Credit Card Industry Targets College Students to be “Credit Pushers”

Credit card companies love to market cards to college students. That point was eloquently and tragically made in the superb recent film Maxed Out. In the film, two mothers of college students describe how their bright and high-achieving children applied for credit cards as college freshmen. But they soon found themselves in serious credit card debt. Feeling profoundly depressed and overwhelmed, each of them committed suicide. These two moms have since made it their mission to stop credit card solicitation at college campuses.

A new BusinessWeek article tells the tragedy from a student’s perspective. Ryan Rhoades, a freshman at the University of Pittsburgh, needed spending money. Citibank was offering jobs to college students to sign up new credit card users for $5 to $10 per application. Rhoades took the job. Citibank didn’t tell Rhoades that the school had barred marketers from dormitories by then. So Rhoades marched right through the dorms and signed up about 30 of his fellow students.

Many college campuses have realized how dangerous on-campus credit card solicitation can be, and have accordingly banned solicitation on campus. But according to the article, “despite colleges’ best intentions, the companies just set up shop across the street,” says Linda Sherry, the director of national priorities for Consumer Action, a San Francisco consumer-education and advocacy group. “Students are constantly under attack.”.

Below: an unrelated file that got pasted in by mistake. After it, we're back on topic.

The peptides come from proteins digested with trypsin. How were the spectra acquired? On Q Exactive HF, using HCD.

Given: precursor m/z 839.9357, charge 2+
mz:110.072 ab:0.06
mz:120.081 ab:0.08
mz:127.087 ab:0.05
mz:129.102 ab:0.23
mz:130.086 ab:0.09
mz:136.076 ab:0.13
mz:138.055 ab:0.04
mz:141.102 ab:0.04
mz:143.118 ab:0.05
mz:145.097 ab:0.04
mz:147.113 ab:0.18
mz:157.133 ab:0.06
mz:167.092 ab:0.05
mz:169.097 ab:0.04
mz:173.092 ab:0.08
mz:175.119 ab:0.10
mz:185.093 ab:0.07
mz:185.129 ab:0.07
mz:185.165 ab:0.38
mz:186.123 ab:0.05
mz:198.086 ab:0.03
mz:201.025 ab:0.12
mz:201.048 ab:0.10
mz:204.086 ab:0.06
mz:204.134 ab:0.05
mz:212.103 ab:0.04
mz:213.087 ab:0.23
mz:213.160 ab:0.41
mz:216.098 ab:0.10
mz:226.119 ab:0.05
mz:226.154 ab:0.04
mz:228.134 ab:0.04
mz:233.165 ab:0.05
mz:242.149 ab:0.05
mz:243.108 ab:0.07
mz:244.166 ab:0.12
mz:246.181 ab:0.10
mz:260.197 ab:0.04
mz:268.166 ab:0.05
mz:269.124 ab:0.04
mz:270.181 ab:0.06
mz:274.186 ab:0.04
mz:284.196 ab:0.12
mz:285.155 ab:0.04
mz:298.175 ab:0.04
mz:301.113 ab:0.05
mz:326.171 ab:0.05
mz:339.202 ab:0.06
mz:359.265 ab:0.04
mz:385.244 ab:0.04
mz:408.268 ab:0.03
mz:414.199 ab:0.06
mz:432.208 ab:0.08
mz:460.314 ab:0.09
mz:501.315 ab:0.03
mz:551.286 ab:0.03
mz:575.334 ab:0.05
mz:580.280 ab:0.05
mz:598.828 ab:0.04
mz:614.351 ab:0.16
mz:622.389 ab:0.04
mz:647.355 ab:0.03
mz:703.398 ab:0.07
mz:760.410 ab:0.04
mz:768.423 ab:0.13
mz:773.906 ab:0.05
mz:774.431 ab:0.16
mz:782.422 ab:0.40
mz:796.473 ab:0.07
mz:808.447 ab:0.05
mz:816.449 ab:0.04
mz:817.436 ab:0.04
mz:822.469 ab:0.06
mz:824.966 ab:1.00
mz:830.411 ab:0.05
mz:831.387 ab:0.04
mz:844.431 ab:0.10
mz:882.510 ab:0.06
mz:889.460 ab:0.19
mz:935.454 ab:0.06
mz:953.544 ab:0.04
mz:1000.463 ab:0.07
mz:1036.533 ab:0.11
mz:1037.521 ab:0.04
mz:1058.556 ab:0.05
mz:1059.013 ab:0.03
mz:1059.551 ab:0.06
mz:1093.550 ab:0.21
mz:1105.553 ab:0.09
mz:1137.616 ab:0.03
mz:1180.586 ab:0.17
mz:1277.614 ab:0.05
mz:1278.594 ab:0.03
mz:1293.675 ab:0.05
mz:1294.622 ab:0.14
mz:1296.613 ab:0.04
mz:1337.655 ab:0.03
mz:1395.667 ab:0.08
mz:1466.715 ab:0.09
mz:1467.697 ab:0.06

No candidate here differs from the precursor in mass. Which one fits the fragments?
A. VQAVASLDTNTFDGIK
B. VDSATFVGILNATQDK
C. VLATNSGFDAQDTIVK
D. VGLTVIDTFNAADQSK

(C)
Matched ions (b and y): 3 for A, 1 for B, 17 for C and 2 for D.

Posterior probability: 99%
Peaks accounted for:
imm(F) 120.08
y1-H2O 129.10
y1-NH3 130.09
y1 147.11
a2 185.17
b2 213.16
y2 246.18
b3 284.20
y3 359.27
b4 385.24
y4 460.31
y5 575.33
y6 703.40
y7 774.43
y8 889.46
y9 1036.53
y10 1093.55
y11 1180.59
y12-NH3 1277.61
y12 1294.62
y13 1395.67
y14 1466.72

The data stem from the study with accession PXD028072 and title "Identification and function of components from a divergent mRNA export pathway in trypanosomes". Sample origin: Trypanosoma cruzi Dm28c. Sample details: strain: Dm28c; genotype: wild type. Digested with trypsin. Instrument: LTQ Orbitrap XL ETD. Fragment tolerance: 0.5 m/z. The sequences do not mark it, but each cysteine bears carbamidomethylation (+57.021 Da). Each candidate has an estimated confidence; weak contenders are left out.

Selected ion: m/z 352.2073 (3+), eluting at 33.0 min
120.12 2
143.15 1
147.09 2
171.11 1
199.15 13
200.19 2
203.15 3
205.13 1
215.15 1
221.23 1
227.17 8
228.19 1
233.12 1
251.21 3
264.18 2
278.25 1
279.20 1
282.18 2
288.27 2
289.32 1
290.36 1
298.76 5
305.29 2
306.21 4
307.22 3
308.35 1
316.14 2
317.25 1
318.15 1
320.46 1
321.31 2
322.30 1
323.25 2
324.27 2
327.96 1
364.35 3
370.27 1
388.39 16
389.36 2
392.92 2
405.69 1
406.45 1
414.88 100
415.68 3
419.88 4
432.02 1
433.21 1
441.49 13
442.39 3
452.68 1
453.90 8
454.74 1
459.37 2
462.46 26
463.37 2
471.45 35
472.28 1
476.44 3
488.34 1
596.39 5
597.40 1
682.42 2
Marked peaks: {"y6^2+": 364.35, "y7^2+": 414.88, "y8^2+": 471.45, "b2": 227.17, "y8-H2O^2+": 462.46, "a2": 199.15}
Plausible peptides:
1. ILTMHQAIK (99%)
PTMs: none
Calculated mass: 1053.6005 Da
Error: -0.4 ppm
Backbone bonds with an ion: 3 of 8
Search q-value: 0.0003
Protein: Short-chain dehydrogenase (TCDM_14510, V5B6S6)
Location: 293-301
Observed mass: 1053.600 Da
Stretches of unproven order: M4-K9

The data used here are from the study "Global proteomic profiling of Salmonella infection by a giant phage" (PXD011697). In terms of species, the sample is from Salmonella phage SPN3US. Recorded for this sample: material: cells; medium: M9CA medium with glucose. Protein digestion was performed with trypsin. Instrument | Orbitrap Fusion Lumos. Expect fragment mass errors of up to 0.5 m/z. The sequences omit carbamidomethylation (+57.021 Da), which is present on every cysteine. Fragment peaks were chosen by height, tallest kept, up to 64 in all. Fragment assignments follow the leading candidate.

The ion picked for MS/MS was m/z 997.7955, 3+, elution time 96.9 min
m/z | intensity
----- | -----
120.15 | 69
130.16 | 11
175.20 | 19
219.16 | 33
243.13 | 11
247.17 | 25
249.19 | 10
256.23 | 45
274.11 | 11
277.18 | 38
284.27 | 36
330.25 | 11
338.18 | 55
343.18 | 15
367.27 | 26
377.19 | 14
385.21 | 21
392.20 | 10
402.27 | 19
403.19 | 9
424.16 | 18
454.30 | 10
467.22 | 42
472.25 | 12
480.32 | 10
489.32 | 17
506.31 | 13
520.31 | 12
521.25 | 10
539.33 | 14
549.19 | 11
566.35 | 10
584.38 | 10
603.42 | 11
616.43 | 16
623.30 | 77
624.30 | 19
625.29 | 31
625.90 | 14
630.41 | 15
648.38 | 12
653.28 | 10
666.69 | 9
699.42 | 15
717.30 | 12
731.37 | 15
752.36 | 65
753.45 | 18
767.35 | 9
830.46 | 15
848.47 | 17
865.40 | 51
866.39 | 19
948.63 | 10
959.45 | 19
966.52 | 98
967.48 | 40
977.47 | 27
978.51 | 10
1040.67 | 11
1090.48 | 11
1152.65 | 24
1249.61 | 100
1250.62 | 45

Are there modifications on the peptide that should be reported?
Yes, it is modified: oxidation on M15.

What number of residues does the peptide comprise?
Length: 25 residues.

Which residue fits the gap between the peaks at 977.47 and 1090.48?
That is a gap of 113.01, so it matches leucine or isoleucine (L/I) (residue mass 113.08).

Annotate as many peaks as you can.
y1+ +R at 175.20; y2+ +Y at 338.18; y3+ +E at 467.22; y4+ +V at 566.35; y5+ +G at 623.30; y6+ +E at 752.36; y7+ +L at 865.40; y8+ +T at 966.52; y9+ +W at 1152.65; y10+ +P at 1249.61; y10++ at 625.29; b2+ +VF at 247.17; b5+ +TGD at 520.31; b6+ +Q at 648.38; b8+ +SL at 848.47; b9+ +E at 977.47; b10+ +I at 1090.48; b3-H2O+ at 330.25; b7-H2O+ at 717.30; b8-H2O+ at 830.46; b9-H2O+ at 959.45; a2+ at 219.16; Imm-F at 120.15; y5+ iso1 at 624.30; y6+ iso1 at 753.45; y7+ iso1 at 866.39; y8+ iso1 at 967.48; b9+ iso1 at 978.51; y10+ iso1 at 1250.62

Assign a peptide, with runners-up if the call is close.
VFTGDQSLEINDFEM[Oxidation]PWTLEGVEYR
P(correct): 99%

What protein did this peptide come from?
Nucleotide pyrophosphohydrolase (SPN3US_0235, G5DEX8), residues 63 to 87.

The tragedy Rhoades tells isn’t just that he “pushed” credit cards to unsophisticated students who had no idea how to handle credit–which Citibank said would be easily handled because students could easily pay off the balance once they graduated and got a great job. Five years later, Rhoades is still struggling with $13,000 of credit card debt–the “pusher” fell victim to the come-on himself .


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